Last week, we examined a few traits of empowerment. But how do we identify the reverse? What people think of as power may actually be a mask of cowardice.

The definition of power includes the “ability to do or act; strength; might; force.”

But just because someone has power in the workplace, it doesn’t mean they’re empowered.

When we talk about someone ‘wielding power’ – we may mean they are forcing their will on another.  This is not empowerment – in fact, this is showing weakness.  Someone empowered is confident; they know their strengths.  They have no need to bully anyone.

Five things empowerment is not:

1. Attempting to Enforce Only One Way – Your Way – of Doing Things.  Threatening others to get what one wants, or punishing work-mates when one doesn’t, isn’t about empowerment.  It shows a lack of confidence, flexibility and openness.

It’s hard to be open if one isn’t self-confident. And when people are closed, they try to force others to do things their way. But taking away someone’s autonomy in the workplace often backfires, resulting in lack of creativity, lowered employee morale, and gossip.

2. Using Your Influence to Harm Someone Else. One action that people often think is innocuous is the hoarding of information.  When someone is in a place of power, they sometimes think this is the way to keep it.  But in actuality, when you share, you build connections, leverage your position, and build trust with your team.

This is just one of many possible examples of how people in positions of power may try to ‘disempower’ others, harm them or try to hoard perceived power.

3. Talking Without Taking Action.  We all know someone who will go on and on about what they can do, but when the rubber meets the road, somehow the plan doesn’t come together.  Then there are usually a ton of excuses. Empowerment is about making things happen, not just talking about them.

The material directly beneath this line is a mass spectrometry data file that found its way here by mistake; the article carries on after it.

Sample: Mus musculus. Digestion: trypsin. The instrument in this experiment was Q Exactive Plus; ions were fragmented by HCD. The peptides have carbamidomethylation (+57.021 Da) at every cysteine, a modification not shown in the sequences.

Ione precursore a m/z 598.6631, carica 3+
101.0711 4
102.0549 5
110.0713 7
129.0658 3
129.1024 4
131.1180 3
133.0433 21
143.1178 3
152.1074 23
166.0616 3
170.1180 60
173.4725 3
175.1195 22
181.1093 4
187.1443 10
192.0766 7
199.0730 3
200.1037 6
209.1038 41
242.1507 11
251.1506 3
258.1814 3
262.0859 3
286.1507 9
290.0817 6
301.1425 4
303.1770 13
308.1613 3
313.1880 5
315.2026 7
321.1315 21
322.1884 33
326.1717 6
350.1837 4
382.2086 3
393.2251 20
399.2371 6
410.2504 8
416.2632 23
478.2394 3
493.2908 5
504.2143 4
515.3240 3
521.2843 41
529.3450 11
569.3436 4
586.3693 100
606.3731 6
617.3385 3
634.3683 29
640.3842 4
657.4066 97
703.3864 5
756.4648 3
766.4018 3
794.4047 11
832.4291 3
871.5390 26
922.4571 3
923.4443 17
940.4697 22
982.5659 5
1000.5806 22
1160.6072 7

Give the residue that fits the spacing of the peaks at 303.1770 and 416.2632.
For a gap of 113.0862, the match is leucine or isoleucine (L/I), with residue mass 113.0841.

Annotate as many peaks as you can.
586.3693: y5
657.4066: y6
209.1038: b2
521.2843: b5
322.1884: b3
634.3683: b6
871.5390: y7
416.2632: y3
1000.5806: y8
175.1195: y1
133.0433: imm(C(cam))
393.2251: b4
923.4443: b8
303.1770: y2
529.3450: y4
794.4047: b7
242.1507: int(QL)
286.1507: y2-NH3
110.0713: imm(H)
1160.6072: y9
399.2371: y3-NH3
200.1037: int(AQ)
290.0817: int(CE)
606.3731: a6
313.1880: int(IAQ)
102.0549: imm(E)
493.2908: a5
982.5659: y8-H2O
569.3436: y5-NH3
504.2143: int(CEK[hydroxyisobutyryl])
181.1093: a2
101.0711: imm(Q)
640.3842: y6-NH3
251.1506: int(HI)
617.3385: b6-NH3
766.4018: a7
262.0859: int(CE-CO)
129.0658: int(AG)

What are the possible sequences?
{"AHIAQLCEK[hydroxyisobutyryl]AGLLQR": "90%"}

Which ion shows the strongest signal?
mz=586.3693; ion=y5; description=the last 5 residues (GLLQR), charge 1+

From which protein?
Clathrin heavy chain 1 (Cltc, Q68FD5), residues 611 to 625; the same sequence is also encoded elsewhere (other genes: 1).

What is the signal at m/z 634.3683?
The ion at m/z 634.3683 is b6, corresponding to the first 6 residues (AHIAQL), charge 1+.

4. Waiting for Someone to ‘Bestow’ Power on You.  You can ask for what you want in your workplace – you don’t have to wait for someone to give you power.  In fact, it’s up to you to empower yourself; others will see it and behave accordingly.

It’s really up to us to find out what salary we should command or fee we should charge.  It’s up to us to make the connections, learn our strengths and figure out how to leverage them.  And only we can put our own plans into action.

5. Thinking You’re Better Than Others. We’ve all seen Latinos who find themselves at the top of the heap, but somehow forget that others helped them get there. I find it truly sad when someone has the impression that they are better than another. We all have important, unique strengths and contributions.

At the end of the day, empowerment is a feeling of solidness, and inner strength.  This comes from knowing who you are, what matters to you, what skill sets you own, and the direction in which you’re going.

And how better to get started on true empowerment by knowing yourself and your abilities especially well?

Aurelia Flores is Senior Counsel at a Fortune 500 company and former Fulbright Fellow who graduated from Stanford Law School. Her website, PowerfulLatinas.com, offers stories of success, along with resources and programs focused on Latino empowerment.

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